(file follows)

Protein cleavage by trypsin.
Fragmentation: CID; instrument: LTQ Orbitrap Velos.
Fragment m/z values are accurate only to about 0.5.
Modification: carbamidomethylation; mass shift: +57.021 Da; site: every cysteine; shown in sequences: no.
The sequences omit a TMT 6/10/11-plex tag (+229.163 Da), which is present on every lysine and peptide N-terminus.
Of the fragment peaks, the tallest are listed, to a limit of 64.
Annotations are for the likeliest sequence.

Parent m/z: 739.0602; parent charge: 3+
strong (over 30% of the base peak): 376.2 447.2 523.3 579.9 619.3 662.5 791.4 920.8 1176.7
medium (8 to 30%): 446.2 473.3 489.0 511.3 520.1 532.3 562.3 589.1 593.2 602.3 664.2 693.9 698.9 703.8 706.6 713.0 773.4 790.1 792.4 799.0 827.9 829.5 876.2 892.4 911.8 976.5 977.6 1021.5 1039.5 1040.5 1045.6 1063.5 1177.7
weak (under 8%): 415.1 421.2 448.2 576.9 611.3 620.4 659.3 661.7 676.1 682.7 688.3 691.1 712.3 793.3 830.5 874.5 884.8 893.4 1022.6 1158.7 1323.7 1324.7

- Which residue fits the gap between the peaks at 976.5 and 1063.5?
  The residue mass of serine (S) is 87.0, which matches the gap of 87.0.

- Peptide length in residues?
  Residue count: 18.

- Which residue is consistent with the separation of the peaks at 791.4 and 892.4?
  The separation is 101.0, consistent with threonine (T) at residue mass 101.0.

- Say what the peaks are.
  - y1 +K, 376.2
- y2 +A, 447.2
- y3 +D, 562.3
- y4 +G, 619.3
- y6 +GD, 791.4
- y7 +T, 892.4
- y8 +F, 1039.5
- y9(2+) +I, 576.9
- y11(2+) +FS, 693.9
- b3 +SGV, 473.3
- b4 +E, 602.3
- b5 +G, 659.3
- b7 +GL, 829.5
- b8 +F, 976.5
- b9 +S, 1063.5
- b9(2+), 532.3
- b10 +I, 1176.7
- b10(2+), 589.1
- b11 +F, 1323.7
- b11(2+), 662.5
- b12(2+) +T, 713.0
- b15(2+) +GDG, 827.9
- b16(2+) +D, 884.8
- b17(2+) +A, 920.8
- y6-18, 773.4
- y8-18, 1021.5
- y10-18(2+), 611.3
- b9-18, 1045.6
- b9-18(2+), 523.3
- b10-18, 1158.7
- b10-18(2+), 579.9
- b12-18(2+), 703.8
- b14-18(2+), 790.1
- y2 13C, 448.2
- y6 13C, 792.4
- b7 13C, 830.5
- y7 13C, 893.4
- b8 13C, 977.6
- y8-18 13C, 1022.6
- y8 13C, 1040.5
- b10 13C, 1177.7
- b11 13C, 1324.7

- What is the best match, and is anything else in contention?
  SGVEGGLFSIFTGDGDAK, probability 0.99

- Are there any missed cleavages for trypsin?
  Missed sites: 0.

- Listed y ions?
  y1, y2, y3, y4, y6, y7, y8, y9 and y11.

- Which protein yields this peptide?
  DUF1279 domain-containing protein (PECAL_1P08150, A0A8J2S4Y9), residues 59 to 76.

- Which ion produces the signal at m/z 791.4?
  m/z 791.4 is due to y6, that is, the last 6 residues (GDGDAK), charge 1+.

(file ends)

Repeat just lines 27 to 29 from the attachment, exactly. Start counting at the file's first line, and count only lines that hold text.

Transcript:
- y11(2+) +FS, 693.9
- b3 +SGV, 473.3
- b4 +E, 602.3